State government's financial disarray is causing headaches for public universities, which are owed millions of dollars in state payments. Southern Illinois University, for instance, wasn't sure until recently that it would be able to cover its mid-December payroll. Still uncertain is whether the SIU system, consisting of campuses in Carbondale and Edwardsville, will be able to cover a second payroll in late December. This week’s State Capitol Q&A examines the tough situation facing public universities and colleges.
State government's financial disarray is causing headaches for public universities, which are owed millions of dollars in state payments.
Southern Illinois University, for instance, wasn't sure until recently that it would be able to cover its mid-December payroll. Still uncertain is whether the SIU system, consisting of campuses in Carbondale and Edwardsville, will be able to cover a second payroll in late December.
This week’s State Capitol Q&A examines the tough situation facing public universities and colleges.
Q. What's the problem?
A. In short, state government doesn't have enough money to pay for everything it is supposed to fund for the fiscal year that began July 1. As a result, public universities have received very little of the state money they should have in hand by now.
When it comes to higher education, the state budget appropriates the largest chunk of cash to the University of Illinois system, covering campuses in Springfield, Urbana-Champaign and Chicago.
Under the current budget, $743 million in general funds are supposed to go toward operating the UI campuses. To date, the U of I has requested about $340 million of that money and received just about $400,000, said Randy Kangas, associate vice president for planning and budget.
While the specific numbers differ, the overall story is much the same at other state schools.
The Illinois Board of Higher Education has asked all of the state's universities and community colleges to provide data about how much they've received in state payments versus how much they should have received. The statistics, still incomplete, show the institutions have collected not quite 1.5 percent of the more than $600 million they're owed nearly halfway through the school year.
Q. How is the problem being addressed?
A. Schools have been doing what they can to keep their spending down, officials said. That means delaying hiring decisions, purchases and physical improvements whenever possible.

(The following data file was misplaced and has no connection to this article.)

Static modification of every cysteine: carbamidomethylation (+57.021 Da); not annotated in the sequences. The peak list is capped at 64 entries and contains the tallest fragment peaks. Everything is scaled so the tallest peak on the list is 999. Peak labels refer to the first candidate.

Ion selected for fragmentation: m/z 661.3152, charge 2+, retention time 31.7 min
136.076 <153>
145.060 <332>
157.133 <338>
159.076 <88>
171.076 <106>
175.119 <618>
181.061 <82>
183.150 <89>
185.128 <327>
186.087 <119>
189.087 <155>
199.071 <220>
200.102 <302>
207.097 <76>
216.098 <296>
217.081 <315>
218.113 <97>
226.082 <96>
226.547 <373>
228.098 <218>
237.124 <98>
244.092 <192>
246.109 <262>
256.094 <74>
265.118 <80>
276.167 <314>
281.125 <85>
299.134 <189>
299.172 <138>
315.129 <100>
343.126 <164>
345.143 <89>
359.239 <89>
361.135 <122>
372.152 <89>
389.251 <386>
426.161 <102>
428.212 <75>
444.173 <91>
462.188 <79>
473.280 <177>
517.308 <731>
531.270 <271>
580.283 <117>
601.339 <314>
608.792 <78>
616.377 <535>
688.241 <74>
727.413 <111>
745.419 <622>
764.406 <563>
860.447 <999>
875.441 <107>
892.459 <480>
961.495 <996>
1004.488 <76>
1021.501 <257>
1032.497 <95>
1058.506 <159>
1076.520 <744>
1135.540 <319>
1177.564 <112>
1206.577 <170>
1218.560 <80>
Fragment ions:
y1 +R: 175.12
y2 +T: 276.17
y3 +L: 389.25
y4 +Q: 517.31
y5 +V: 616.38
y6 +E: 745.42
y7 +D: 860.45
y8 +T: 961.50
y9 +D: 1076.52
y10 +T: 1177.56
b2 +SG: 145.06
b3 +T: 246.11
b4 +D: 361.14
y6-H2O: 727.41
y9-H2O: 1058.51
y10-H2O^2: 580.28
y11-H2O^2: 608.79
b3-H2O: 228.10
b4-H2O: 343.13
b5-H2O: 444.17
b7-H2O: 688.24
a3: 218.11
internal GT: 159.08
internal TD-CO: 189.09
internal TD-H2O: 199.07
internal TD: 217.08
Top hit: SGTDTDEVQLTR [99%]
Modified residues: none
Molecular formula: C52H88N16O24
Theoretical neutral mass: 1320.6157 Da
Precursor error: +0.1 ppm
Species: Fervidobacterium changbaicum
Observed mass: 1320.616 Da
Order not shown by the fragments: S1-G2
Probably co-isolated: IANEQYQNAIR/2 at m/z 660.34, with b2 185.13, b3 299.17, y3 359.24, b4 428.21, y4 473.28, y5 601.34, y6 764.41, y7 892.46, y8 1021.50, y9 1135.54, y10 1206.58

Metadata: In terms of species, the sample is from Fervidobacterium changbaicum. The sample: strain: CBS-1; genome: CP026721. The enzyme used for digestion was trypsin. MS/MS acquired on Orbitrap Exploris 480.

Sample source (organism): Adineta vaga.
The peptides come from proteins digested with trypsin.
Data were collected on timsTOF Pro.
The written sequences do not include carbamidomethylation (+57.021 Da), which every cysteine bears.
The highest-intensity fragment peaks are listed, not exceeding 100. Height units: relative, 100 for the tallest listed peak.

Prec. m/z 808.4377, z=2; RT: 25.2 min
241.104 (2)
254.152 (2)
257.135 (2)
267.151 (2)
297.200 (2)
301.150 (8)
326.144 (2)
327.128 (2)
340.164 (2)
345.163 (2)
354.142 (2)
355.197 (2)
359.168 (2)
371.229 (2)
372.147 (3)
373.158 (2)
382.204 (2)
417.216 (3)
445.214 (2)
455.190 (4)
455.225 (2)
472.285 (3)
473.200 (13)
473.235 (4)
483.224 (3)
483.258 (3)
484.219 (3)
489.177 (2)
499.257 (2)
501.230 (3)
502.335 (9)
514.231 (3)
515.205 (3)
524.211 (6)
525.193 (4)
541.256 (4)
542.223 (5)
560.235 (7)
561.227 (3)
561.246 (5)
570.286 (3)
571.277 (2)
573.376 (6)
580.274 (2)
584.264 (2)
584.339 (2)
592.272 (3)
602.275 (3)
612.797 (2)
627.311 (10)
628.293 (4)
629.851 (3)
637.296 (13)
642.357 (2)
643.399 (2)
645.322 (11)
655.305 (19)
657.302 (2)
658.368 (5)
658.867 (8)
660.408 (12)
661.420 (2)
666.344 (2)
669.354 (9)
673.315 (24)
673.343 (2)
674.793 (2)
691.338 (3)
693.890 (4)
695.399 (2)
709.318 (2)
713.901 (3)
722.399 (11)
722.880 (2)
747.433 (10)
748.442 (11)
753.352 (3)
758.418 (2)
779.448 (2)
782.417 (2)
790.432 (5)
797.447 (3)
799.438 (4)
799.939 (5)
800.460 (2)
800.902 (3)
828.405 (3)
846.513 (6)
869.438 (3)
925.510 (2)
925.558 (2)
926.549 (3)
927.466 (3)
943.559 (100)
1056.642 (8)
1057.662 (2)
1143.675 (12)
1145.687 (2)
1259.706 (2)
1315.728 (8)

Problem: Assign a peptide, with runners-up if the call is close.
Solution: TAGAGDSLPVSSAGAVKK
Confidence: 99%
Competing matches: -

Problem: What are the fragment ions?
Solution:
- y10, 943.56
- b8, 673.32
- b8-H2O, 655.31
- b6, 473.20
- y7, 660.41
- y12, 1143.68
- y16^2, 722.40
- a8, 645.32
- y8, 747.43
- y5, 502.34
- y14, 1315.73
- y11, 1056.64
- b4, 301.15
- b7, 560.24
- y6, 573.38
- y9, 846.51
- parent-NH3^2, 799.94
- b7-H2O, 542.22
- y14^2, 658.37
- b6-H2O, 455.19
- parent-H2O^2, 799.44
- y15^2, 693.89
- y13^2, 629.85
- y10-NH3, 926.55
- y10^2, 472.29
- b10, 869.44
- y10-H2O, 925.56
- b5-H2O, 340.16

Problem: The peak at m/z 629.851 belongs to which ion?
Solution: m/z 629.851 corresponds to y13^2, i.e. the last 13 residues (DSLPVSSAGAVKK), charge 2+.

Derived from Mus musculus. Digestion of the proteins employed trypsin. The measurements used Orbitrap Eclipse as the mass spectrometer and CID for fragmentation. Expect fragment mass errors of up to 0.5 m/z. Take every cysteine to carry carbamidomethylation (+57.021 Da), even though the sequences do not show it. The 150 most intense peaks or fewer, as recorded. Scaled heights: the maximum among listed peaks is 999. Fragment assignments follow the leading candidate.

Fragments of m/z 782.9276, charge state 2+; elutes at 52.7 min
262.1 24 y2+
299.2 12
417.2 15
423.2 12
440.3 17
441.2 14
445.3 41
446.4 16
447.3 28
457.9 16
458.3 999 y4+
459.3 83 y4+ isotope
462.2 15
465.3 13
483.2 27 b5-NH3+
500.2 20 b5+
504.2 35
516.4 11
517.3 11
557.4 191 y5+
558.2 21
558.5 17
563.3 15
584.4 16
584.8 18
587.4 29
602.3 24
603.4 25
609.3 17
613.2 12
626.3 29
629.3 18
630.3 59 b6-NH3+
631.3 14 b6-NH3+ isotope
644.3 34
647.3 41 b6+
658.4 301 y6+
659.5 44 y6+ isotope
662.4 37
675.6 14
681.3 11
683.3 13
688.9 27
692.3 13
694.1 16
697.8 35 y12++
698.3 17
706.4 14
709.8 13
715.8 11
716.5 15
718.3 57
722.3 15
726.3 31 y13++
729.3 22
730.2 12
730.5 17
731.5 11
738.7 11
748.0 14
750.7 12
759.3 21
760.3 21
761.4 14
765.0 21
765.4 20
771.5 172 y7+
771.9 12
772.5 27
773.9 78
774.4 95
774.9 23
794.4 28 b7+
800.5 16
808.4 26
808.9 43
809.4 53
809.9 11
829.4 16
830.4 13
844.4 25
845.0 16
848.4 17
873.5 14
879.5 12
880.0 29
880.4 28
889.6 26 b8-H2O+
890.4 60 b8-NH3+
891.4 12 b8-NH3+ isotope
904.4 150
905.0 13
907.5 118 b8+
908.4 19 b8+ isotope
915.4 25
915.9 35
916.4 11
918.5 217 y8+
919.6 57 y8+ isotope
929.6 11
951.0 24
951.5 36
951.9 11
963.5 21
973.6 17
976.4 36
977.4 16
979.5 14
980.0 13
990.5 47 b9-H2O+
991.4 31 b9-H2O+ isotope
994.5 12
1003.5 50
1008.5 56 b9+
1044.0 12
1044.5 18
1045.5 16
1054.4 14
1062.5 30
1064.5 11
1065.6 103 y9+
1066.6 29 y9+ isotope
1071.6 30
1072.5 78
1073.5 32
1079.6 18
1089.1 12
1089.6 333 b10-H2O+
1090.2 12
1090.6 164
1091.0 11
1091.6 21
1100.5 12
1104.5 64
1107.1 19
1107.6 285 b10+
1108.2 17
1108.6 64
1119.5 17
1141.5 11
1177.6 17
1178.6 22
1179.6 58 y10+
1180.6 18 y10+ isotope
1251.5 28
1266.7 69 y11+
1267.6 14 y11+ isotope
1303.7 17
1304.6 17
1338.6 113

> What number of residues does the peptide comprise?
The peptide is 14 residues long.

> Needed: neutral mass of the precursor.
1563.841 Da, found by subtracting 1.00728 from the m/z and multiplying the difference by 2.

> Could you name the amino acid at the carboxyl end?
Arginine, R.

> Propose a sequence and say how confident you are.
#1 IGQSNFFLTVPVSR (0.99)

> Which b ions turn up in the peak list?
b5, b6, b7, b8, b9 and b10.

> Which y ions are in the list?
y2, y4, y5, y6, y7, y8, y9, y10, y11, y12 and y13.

At Western Illinois University in Macomb, for example, an elevator in the library hasn't been fixed because the school wants to be sure it can pay for its employees and its class offerings, said President Al Goldfarb.
"We're not at that point yet," he said. "But my concern is we will reach it sometime in early spring, if not sooner."
David Gross, governmental relations director for the SIU system, added: "The last thing you want to do is cut people or cut academic programs."
Schools also have turned to tuition money as a short-term fix for their financial trouble.
Comptroller Dan Hynes, whose office issues state payments, said he has been working with the universities and others who are awaiting state money.
"Believe me, we've been in constant communication not only with our universities, but our whole provider community," Hynes said. "The situation is getting untenable. We have $4 1/2 billion in bills that we can't pay, including payments to our universities."
"We've been talking specifically to SIU about their particular problems, and I believe we're going to be able to work through those so that they don't miss a payroll," he added.
Q: Will the situation improve?
A: That's hard to say.
It's not clear if Gov. Pat Quinn and state lawmakers will be willing – or able – to agree anytime soon on a plan to generate more revenues for state government.
For now, the schools are basically treading water.
"We expect to be financially healthy for the next several months," said Jay Groves, spokesman for Illinois State University, which is owed more than $40 million.
In the past few days, at least some schools have received long-awaited payments from the state.
SIU recently sought a bare-bones state payment of $32 million so it would have enough money for the December payroll, Gross said. It received $15.5 million this week, which should be enough to cover the mid-December payroll, he said.
January should be a good month because universities will get an infusion of tuition money, said David Gross, SIU's governmental relations director. But after that, he said, universities likely will find themselves back in the same financially precarious place.
Adriana Colindres can be reached at (217) 782-6292 or firstname.lastname@example.org.